- The Mets sent off a franchise great on Saturday evening and with him, officially departed from the era of New York baseball he represented.
NEW YORK — It was 14 years, two months, and nine days ago that David Wright debuted for the Mets, beaming and fresh-faced, against a team that doesn’t exist anymore in a stadium that would be razed a little more than four years later.
Accompanying his arrival back then, ominously, was the endless fanfare that had trailed so many Mets prospects before him. The Mets had been infamous up to that point for—well, they had been infamous for a lot of things… among them an enduring struggle to find a third baseman and a tendency to overpromise with prospects. Wright was sold as nothing less than Scott Rolen and Derek Jeter rolled into one. Disappointment, correlated as it had been with hype, loomed. Instead, within a month, the 21-year-old was the team’s best hitter. He was not only gifted but precocious, with power to all fields and a glove to depend on.
I didn’t get out to witness him until late that September. The Mets were wrapping up a third straight lost season, one that would in time claim the jobs of the manager and general manager. But I had been promised a Shea trip (my first!) for my 14th birthday, to see Wright and Jose Reyes (exiled then to second in deference to Kaz Matsui, yet another Mets never-was), and no record would have been bad enough to keep me away. I wanted to watch Wright crowhop out to third, thunder the ball over the rightfield fence, snag a grounder down the line while diving… to see things I hadn’t seen before. He went 0-for-4 on that Sunday afternoon, but I had enough fun in the field box behind first base that I prevailed upon my father to bring me to Shea another 20 times in the next few years, as Wright, Reyes, Carlos Beltran, Pedro Martinez, and all the rest dragged the team back to relevance.
A different impulse—something like duty crossed with longing—summoned nearly 44,000 of us to Citi Field Saturday night, for a game against the Marlins that was in everything but name Wright’s farewell. (It was also Fireworks Night.) This time, we didn’t expect anything new; we just wanted to see what we had seen reliably for a decade but not in years, No. 5 manning third and batting third, one last time.
Ours is an age of sports-medical miracles, of elbows resurrected and knees that will not quit; the notion that something so foreign as spinal stenosis would decimate a player so steady and vital as Wright would have seemed unthinkable had it been sprung on us all five years ago. Dependability had been Wright’s signature trait: From 2005 to 2009, he played in 634 of the Mets’ 648 games; slumps and tweaks and bruises couldn’t bump him from the lineup, not even in those seasons when his teammates would drop like flies. You could imagine him, as he aged, sliding across the diamond to first, turning into a singles hitter, needing extra days off. But retiring at 35? Battling through months of rehab to play a five-inning farewell? How could that have been the fate of David Wright?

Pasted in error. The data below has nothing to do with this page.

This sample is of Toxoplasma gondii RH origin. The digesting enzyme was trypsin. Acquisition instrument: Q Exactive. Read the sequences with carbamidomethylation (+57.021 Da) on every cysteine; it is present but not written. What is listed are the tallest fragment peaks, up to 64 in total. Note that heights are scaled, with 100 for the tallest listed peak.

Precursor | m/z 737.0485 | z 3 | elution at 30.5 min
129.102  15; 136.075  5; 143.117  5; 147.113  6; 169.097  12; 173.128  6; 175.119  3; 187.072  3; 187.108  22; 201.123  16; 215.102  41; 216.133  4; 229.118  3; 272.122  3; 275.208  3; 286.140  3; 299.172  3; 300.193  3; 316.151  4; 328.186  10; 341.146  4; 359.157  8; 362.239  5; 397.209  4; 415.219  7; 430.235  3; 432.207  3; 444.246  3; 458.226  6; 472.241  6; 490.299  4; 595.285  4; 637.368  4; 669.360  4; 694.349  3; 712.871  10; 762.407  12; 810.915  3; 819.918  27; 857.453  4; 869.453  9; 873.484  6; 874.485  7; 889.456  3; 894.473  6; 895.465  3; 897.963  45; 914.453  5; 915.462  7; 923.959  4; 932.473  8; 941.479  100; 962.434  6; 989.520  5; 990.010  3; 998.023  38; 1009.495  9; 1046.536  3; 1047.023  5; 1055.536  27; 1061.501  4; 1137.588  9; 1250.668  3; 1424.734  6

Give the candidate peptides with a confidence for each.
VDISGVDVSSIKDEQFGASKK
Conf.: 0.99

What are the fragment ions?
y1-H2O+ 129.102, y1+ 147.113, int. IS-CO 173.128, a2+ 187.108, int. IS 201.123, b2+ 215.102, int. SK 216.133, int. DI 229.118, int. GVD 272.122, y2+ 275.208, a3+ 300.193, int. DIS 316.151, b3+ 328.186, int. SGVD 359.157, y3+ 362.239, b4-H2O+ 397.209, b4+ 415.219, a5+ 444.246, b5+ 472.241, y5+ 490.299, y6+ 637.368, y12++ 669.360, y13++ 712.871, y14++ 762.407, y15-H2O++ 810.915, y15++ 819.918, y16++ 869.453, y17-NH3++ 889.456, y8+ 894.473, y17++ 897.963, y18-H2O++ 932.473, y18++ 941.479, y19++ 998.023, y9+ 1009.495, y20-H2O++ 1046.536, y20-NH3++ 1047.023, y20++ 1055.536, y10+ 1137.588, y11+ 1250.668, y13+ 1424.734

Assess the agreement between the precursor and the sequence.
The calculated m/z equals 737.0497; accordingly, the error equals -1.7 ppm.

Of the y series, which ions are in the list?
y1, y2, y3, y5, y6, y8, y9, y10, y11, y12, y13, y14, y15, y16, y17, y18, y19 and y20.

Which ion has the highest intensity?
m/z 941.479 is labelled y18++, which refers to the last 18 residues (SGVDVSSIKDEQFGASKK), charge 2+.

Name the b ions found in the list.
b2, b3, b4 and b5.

Wright, who had sobbed two weeks prior while announcing how his career would end, declared that Saturday would be a night for celebration, not tears. He wanted his young daughters to get a chance to watch him play, and he wanted a chance to thank Mets fans.
And as the night played out, it became clear that Wright had gotten what he wanted. When he bounded out to third, as he had done 1,570 times before, the crowd clamored with October’s intensity. When he took his first turn at bat—with Reyes on third—the crowd stood for its entirety. (He walked.) When Marlins catcher Bryan Holaday bounced out to third in the second inning, retired at first by Wright’s across-the-diamond strike, it was as though the Mets had just one out left to get in a perfect-game bid. Wright fouled out to first in his second and final plate appearance; for the rest of the game fans hounded the Marlins’ Peter O’Brien for having the temerity to catch the pop-up.
The Mets pulled Wright after that at-bat. He spun around slowly, saluting each section of fans. Amed Rosario, the 22-year-old second-year shortstop tagged with expectations familiar to Wright, entered the game in his place. A “THANK YOU, DAVID!” cheer erupted, petered out, and then for a moment came back, before dying down for good.
As the pageantry gave way to a humdrum September Mets-Marlins game—an affair that remained scoreless for over four hours, at that—I began counting my regrets. Hindsight revealed how much of Wright’s career (too much!) we all had spent bemoaning what he and the team were not. Why had he become so strikeout-prone? Why can’t he stay healthy? What happened to his power? His arm? Why had he struggled in the playoffs? No one was asking those questions, or anything like them, on Saturday night.
But while watching a group of Met afterthoughts flail against Miami’s pen, a different question dogged me: How had my age managed to double since that Sunday afternoon when I first beheld Wright? How were the Mets’ elder statesmen now no more than four or five years my senior? Time had done a number not just on Wright but on every last one of us in the ballpark. The game dragged on. Austin Jackson hit a game-winning gapper in the 12th. I couldn’t wait for the fireworks to come and drown out my thoughts.